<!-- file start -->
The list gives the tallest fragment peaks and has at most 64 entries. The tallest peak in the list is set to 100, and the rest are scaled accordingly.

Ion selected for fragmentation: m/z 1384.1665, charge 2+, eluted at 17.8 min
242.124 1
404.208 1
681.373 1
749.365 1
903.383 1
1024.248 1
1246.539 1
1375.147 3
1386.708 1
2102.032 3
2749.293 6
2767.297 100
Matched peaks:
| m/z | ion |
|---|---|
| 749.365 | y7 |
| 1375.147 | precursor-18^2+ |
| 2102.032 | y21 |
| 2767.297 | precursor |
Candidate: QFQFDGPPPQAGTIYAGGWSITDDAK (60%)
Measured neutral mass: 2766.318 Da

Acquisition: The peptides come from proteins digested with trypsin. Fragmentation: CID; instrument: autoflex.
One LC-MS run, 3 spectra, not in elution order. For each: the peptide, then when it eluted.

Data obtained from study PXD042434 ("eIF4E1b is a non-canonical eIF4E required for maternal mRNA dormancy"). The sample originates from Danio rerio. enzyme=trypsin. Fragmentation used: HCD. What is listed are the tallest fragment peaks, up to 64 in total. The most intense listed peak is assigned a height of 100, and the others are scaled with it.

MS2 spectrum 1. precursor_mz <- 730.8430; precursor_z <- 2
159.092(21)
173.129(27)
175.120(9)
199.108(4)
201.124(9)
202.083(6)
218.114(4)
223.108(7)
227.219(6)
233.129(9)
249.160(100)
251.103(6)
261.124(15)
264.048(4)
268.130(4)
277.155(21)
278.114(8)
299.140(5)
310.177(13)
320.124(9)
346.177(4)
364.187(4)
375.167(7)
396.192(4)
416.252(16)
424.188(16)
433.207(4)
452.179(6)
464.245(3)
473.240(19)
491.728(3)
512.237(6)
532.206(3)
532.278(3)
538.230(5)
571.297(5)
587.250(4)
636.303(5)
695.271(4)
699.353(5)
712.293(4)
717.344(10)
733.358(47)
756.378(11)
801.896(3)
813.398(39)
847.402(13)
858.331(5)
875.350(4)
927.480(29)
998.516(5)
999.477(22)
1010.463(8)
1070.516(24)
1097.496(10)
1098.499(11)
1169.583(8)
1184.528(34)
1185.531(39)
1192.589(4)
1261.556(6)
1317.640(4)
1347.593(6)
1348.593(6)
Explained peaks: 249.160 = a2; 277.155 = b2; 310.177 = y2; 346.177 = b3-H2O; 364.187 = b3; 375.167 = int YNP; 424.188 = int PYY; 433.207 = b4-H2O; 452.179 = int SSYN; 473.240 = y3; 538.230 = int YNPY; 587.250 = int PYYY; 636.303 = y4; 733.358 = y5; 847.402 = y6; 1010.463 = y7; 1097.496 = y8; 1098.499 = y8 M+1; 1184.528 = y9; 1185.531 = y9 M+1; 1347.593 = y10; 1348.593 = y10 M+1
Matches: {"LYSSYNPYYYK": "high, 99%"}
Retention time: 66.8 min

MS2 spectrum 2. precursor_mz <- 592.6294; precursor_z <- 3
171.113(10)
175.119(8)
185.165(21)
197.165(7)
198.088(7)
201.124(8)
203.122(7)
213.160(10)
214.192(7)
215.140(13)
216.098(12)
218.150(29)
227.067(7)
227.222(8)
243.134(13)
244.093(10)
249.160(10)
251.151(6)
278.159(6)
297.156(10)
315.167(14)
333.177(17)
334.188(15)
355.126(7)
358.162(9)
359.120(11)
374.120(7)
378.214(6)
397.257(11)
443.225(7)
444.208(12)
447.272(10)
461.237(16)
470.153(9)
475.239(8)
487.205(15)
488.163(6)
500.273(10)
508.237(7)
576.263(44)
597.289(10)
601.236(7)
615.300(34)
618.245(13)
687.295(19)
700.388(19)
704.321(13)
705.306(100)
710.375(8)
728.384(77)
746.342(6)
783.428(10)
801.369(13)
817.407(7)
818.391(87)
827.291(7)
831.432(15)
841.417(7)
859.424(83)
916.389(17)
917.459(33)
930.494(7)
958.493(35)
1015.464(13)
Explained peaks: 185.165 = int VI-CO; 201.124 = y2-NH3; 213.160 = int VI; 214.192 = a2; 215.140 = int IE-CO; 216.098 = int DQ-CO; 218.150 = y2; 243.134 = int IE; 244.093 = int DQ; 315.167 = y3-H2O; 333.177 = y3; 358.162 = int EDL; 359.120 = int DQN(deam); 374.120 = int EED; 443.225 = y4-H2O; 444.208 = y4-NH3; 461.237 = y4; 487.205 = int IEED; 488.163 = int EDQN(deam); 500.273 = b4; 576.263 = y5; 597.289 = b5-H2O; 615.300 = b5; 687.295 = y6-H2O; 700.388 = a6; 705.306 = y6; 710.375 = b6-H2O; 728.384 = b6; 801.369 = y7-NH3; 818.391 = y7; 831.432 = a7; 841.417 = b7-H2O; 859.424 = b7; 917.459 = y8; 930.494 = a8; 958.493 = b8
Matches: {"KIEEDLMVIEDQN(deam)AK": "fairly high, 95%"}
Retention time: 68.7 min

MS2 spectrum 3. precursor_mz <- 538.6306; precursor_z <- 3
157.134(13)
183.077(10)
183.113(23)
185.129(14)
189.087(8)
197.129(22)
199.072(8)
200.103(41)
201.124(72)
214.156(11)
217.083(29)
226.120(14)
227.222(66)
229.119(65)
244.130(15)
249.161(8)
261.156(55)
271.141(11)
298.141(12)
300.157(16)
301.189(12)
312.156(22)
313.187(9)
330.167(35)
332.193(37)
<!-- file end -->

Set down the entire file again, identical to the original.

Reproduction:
The list gives the tallest fragment peaks and has at most 64 entries. The tallest peak in the list is set to 100, and the rest are scaled accordingly.

Ion selected for fragmentation: m/z 1384.1665, charge 2+, eluted at 17.8 min
242.124 1
404.208 1
681.373 1
749.365 1
903.383 1
1024.248 1
1246.539 1
1375.147 3
1386.708 1
2102.032 3
2749.293 6
2767.297 100
Matched peaks:
| m/z | ion |
|---|---|
| 749.365 | y7 |
| 1375.147 | precursor-18^2+ |
| 2102.032 | y21 |
| 2767.297 | precursor |
Candidate: QFQFDGPPPQAGTIYAGGWSITDDAK (60%)
Measured neutral mass: 2766.318 Da

Acquisition: The peptides come from proteins digested with trypsin. Fragmentation: CID; instrument: autoflex.
One LC-MS run, 3 spectra, not in elution order. For each: the peptide, then when it eluted.

Data obtained from study PXD042434 ("eIF4E1b is a non-canonical eIF4E required for maternal mRNA dormancy"). The sample originates from Danio rerio. enzyme=trypsin. Fragmentation used: HCD. What is listed are the tallest fragment peaks, up to 64 in total. The most intense listed peak is assigned a height of 100, and the others are scaled with it.

MS2 spectrum 1. precursor_mz <- 730.8430; precursor_z <- 2
159.092(21)
173.129(27)
175.120(9)
199.108(4)
201.124(9)
202.083(6)
218.114(4)
223.108(7)
227.219(6)
233.129(9)
249.160(100)
251.103(6)
261.124(15)
264.048(4)
268.130(4)
277.155(21)
278.114(8)
299.140(5)
310.177(13)
320.124(9)
346.177(4)
364.187(4)
375.167(7)
396.192(4)
416.252(16)
424.188(16)
433.207(4)
452.179(6)
464.245(3)
473.240(19)
491.728(3)
512.237(6)
532.206(3)
532.278(3)
538.230(5)
571.297(5)
587.250(4)
636.303(5)
695.271(4)
699.353(5)
712.293(4)
717.344(10)
733.358(47)
756.378(11)
801.896(3)
813.398(39)
847.402(13)
858.331(5)
875.350(4)
927.480(29)
998.516(5)
999.477(22)
1010.463(8)
1070.516(24)
1097.496(10)
1098.499(11)
1169.583(8)
1184.528(34)
1185.531(39)
1192.589(4)
1261.556(6)
1317.640(4)
1347.593(6)
1348.593(6)
Explained peaks: 249.160 = a2; 277.155 = b2; 310.177 = y2; 346.177 = b3-H2O; 364.187 = b3; 375.167 = int YNP; 424.188 = int PYY; 433.207 = b4-H2O; 452.179 = int SSYN; 473.240 = y3; 538.230 = int YNPY; 587.250 = int PYYY; 636.303 = y4; 733.358 = y5; 847.402 = y6; 1010.463 = y7; 1097.496 = y8; 1098.499 = y8 M+1; 1184.528 = y9; 1185.531 = y9 M+1; 1347.593 = y10; 1348.593 = y10 M+1
Matches: {"LYSSYNPYYYK": "high, 99%"}
Retention time: 66.8 min

MS2 spectrum 2. precursor_mz <- 592.6294; precursor_z <- 3
171.113(10)
175.119(8)
185.165(21)
197.165(7)
198.088(7)
201.124(8)
203.122(7)
213.160(10)
214.192(7)
215.140(13)
216.098(12)
218.150(29)
227.067(7)
227.222(8)
243.134(13)
244.093(10)
249.160(10)
251.151(6)
278.159(6)
297.156(10)
315.167(14)
333.177(17)
334.188(15)
355.126(7)
358.162(9)
359.120(11)
374.120(7)
378.214(6)
397.257(11)
443.225(7)
444.208(12)
447.272(10)
461.237(16)
470.153(9)
475.239(8)
487.205(15)
488.163(6)
500.273(10)
508.237(7)
576.263(44)
597.289(10)
601.236(7)
615.300(34)
618.245(13)
687.295(19)
700.388(19)
704.321(13)
705.306(100)
710.375(8)
728.384(77)
746.342(6)
783.428(10)
801.369(13)
817.407(7)
818.391(87)
827.291(7)
831.432(15)
841.417(7)
859.424(83)
916.389(17)
917.459(33)
930.494(7)
958.493(35)
1015.464(13)
Explained peaks: 185.165 = int VI-CO; 201.124 = y2-NH3; 213.160 = int VI; 214.192 = a2; 215.140 = int IE-CO; 216.098 = int DQ-CO; 218.150 = y2; 243.134 = int IE; 244.093 = int DQ; 315.167 = y3-H2O; 333.177 = y3; 358.162 = int EDL; 359.120 = int DQN(deam); 374.120 = int EED; 443.225 = y4-H2O; 444.208 = y4-NH3; 461.237 = y4; 487.205 = int IEED; 488.163 = int EDQN(deam); 500.273 = b4; 576.263 = y5; 597.289 = b5-H2O; 615.300 = b5; 687.295 = y6-H2O; 700.388 = a6; 705.306 = y6; 710.375 = b6-H2O; 728.384 = b6; 801.369 = y7-NH3; 818.391 = y7; 831.432 = a7; 841.417 = b7-H2O; 859.424 = b7; 917.459 = y8; 930.494 = a8; 958.493 = b8
Matches: {"KIEEDLMVIEDQN(deam)AK": "fairly high, 95%"}
Retention time: 68.7 min

MS2 spectrum 3. precursor_mz <- 538.6306; precursor_z <- 3
157.134(13)
183.077(10)
183.113(23)
185.129(14)
189.087(8)
197.129(22)
199.072(8)
200.103(41)
201.124(72)
214.156(11)
217.083(29)
226.120(14)
227.222(66)
229.119(65)
244.130(15)
249.161(8)
261.156(55)
271.141(11)
298.141(12)
300.157(16)
301.189(12)
312.156(22)
313.187(9)
330.167(35)
332.193(37)